April 13, 2024

Last week, Professor of the Year and Associate Professor of Philosophy, Julius Bailey was invited to Capital University to speak on hip-hop’s role in social justice in America.
Almar Walter, director of diversity and inclusion at Capital University said, “we chose him [Bailey] because when we were putting together our black history roster, we wanted to have somebody kind of both educational and social that was both really relevant to the discussions that students are having on our campus.”
“So we came across philosophy, some diversity of inclusion and hip-hop, and we were trying to decide on how to tie all of this together. We came up with Dr. Julius Bailey,” Walter said.
While they did not have to Google search the professor, he was referred in a conversation to Walter by John Young, associate dean of multicultural student programs and professor of political science.
“We actually [were] talking with John Young and he mentioned him. So I said ‘let me check his body of work out.’ I went online to his website, then I called [Bailey] to talk a little about structuring tonight’s talk and current events at Capital,” Walter stated.
Bailey spoke on contemporary hip-hop and its philosophical significance.
“People recognized that my purpose in this art is to be different,” Bailey told the Capital students. “Now I know 2-Chains had the song ‘I’m different, yea, I’m different.’ No you’re not. You’re the same. The same party, get high, drink. The same language that effectively contributes to your lack of power. To have success but no power.”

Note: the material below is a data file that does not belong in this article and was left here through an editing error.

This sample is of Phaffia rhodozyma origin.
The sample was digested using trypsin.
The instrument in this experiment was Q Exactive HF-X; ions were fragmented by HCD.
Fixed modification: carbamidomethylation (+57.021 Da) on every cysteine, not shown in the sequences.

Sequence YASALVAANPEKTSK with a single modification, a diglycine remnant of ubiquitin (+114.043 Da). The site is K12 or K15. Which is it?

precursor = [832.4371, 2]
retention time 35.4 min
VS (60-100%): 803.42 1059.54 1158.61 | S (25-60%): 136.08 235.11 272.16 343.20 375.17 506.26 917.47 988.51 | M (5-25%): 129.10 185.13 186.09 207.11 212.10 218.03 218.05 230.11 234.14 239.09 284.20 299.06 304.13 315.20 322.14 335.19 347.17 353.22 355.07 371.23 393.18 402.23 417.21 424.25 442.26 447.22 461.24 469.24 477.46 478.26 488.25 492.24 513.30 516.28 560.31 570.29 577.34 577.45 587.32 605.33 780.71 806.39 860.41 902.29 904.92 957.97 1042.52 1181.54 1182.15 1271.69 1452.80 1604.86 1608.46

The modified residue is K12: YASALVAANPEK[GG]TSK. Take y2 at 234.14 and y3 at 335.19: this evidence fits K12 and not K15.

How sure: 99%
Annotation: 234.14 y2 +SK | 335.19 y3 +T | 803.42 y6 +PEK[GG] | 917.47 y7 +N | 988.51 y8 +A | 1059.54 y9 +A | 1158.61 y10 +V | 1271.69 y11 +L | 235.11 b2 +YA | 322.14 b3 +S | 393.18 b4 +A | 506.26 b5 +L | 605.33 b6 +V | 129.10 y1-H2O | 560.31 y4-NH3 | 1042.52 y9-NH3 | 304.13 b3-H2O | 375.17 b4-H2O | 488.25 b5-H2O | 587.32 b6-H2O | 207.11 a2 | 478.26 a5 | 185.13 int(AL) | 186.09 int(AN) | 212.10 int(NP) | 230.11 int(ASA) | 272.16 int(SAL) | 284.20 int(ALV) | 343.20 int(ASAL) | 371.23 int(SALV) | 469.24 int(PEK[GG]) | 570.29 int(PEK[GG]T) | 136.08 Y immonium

Students reacted to Bailey’s talk positively.
Capital student of psychology and senior Re’Sean Johnson said, “I was honestly impressed with how he delivered the message. I’m a person who goes to bat for Kanye, so he gave me some more scholarly information on how to back my arguments up.”
After finding Bailey and speaking with him, Walter said that Capital was trying “to figure out what would be the best talk, the best presentation.” Finally “we decided that the Kanye piece would be a good piece and connection with what is going on at Capital and what engages our students,” he added.
“It was a great talk; I am a Kanye West fan, so it was refreshing,” Brando Brisdo, a sophomore at Capital, said. “The whole time, I was like ‘thank you, thank you’…it was just refreshing this whole time.”
Lastly, Walter spoke to the hip-hop philosopher’s ability to fill a room with college students: “He resonated well with our students. It was a two-hour event. We didn’t give away anything for free — no extra credit, no food — and students came to hear him talk for two-hours, and I think that speaks well of his ability to connect and speak with students.”
During the week of Feb. 21, Bailey will engage in talks in three states and eight cities ranging from community colleges to correctional institutions to upward bound programs.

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